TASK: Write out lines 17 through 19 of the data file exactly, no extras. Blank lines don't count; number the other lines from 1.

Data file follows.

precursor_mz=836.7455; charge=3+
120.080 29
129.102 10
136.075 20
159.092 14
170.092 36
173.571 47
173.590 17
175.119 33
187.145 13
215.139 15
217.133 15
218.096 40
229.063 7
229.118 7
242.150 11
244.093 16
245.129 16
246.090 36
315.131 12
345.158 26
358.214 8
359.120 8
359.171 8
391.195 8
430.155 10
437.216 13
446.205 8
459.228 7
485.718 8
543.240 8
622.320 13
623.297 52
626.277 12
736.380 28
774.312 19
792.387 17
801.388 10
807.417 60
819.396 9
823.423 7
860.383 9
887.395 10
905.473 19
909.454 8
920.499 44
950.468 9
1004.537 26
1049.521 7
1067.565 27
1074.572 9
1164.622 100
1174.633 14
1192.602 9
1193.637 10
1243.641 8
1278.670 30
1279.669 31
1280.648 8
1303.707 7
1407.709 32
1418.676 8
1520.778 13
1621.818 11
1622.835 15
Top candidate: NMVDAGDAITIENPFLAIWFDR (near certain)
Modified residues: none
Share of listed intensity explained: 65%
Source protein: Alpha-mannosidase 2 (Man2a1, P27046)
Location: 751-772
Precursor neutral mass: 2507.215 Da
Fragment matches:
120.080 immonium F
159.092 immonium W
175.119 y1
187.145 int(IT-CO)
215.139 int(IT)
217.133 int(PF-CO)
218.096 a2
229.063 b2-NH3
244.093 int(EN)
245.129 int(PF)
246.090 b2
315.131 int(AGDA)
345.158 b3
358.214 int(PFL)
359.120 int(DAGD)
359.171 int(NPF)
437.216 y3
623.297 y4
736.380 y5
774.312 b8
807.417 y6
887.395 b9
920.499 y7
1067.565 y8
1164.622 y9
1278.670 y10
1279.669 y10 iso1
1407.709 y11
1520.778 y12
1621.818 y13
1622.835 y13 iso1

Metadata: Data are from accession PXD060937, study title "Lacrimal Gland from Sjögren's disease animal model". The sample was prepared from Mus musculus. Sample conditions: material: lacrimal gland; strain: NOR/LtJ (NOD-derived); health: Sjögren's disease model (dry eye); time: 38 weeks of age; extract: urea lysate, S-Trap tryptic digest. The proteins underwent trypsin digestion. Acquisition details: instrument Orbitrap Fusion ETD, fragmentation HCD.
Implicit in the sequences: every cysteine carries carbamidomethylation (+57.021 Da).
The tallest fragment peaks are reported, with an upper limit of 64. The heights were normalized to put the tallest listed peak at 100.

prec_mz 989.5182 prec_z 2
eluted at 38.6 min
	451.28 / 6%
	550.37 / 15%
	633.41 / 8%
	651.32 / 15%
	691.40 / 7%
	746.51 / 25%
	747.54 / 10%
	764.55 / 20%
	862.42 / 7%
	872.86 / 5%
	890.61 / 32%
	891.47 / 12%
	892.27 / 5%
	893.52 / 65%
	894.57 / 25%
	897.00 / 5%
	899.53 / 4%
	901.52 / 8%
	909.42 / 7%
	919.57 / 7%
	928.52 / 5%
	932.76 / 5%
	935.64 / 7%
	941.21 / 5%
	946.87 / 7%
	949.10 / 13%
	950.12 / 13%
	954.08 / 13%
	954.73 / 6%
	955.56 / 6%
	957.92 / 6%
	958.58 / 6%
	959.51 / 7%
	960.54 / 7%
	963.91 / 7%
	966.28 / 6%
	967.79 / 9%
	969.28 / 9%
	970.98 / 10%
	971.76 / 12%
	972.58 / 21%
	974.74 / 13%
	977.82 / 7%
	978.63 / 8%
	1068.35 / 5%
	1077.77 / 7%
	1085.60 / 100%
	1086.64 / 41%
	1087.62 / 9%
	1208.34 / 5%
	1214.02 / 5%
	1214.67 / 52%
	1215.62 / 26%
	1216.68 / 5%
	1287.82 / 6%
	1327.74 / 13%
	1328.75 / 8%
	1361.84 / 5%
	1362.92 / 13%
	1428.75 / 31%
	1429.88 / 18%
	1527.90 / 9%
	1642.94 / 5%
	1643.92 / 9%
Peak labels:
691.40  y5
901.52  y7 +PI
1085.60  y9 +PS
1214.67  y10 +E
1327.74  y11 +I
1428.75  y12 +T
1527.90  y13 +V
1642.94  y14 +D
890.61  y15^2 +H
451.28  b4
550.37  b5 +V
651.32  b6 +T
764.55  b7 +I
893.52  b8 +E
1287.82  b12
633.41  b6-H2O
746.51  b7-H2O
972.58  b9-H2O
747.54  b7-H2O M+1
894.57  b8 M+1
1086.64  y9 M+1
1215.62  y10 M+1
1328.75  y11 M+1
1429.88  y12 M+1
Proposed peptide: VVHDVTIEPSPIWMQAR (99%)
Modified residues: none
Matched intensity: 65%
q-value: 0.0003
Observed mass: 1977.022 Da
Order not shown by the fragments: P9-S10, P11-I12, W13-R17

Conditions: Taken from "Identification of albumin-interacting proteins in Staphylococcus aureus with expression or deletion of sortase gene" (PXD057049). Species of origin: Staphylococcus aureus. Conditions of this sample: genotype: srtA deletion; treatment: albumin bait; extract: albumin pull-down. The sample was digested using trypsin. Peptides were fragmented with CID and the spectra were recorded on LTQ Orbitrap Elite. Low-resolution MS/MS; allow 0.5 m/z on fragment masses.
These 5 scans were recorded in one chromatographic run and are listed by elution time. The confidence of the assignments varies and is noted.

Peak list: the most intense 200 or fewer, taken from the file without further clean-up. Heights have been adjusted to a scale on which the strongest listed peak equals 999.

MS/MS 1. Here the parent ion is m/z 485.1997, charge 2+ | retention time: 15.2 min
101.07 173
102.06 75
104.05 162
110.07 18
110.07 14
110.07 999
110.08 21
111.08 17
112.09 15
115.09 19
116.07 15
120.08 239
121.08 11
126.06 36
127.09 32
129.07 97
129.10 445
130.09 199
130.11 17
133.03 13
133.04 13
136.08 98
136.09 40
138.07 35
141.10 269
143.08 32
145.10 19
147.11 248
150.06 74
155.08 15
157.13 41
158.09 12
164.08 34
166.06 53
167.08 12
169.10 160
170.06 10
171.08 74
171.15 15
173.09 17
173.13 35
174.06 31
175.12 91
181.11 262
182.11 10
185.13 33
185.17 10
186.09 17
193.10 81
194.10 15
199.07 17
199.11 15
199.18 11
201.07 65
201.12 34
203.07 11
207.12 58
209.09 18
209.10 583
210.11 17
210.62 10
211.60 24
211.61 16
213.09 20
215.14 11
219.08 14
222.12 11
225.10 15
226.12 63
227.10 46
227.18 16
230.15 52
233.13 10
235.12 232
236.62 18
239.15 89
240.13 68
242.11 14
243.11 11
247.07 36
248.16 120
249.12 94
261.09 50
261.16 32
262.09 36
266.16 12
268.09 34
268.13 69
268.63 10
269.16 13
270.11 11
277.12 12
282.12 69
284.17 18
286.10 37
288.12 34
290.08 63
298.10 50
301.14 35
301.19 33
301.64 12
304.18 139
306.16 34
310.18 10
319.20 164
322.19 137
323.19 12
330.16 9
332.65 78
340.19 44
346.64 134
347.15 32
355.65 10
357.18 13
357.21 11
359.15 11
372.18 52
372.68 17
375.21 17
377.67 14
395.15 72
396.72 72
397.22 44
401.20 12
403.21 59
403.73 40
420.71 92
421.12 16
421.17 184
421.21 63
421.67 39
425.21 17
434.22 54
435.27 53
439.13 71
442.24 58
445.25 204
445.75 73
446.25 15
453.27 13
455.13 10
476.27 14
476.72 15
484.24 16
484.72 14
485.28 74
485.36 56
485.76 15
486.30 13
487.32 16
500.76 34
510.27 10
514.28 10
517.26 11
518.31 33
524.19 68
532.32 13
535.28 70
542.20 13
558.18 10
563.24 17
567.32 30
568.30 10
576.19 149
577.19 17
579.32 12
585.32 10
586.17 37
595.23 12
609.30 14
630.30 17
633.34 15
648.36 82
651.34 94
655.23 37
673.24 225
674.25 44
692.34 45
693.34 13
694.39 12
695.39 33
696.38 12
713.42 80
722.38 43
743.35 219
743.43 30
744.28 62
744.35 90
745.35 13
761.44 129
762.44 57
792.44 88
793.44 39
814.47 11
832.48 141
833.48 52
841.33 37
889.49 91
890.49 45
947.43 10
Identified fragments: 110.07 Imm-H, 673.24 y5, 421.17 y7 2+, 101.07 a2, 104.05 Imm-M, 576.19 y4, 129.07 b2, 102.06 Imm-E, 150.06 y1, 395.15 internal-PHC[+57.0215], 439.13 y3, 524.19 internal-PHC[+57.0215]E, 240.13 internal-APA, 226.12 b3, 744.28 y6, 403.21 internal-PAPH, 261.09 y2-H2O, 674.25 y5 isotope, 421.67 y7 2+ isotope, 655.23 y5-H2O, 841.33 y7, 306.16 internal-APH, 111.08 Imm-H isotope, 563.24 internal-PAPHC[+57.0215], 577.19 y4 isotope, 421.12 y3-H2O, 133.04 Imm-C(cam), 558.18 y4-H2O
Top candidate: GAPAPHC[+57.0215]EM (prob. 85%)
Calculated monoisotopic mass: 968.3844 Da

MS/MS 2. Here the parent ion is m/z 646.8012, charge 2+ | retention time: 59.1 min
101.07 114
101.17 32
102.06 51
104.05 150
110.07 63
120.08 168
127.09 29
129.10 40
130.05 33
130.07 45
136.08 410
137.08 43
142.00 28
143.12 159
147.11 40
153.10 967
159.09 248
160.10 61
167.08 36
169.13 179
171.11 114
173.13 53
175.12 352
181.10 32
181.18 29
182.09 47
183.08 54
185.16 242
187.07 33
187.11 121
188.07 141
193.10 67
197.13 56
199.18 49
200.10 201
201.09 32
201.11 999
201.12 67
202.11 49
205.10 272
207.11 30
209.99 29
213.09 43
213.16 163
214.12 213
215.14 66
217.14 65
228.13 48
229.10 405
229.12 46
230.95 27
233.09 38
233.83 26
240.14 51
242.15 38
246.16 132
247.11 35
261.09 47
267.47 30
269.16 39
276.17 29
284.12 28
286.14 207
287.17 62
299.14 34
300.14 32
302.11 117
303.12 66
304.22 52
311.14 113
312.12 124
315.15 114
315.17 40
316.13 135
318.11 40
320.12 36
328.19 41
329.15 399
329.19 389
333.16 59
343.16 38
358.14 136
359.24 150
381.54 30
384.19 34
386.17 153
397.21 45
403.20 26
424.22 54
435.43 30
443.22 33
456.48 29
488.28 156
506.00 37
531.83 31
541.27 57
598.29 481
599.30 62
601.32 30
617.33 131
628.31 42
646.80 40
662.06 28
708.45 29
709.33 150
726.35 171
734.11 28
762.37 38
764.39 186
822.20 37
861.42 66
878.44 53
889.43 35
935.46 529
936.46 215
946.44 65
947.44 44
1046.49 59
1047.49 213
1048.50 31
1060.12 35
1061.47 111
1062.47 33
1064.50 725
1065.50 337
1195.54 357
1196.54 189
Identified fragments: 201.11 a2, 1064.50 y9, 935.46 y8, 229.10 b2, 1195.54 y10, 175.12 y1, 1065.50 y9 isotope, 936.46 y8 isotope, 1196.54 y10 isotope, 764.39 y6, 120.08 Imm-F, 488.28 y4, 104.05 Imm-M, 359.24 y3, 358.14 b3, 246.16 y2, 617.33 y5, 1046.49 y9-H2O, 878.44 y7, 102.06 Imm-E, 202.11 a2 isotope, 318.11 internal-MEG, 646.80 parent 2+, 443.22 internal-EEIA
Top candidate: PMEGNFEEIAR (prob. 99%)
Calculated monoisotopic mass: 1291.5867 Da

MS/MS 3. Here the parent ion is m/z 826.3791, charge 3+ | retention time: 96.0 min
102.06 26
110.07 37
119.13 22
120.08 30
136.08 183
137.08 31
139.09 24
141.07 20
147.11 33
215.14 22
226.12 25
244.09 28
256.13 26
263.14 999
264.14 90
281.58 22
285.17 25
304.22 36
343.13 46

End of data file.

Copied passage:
244.093 16
245.129 16
246.090 36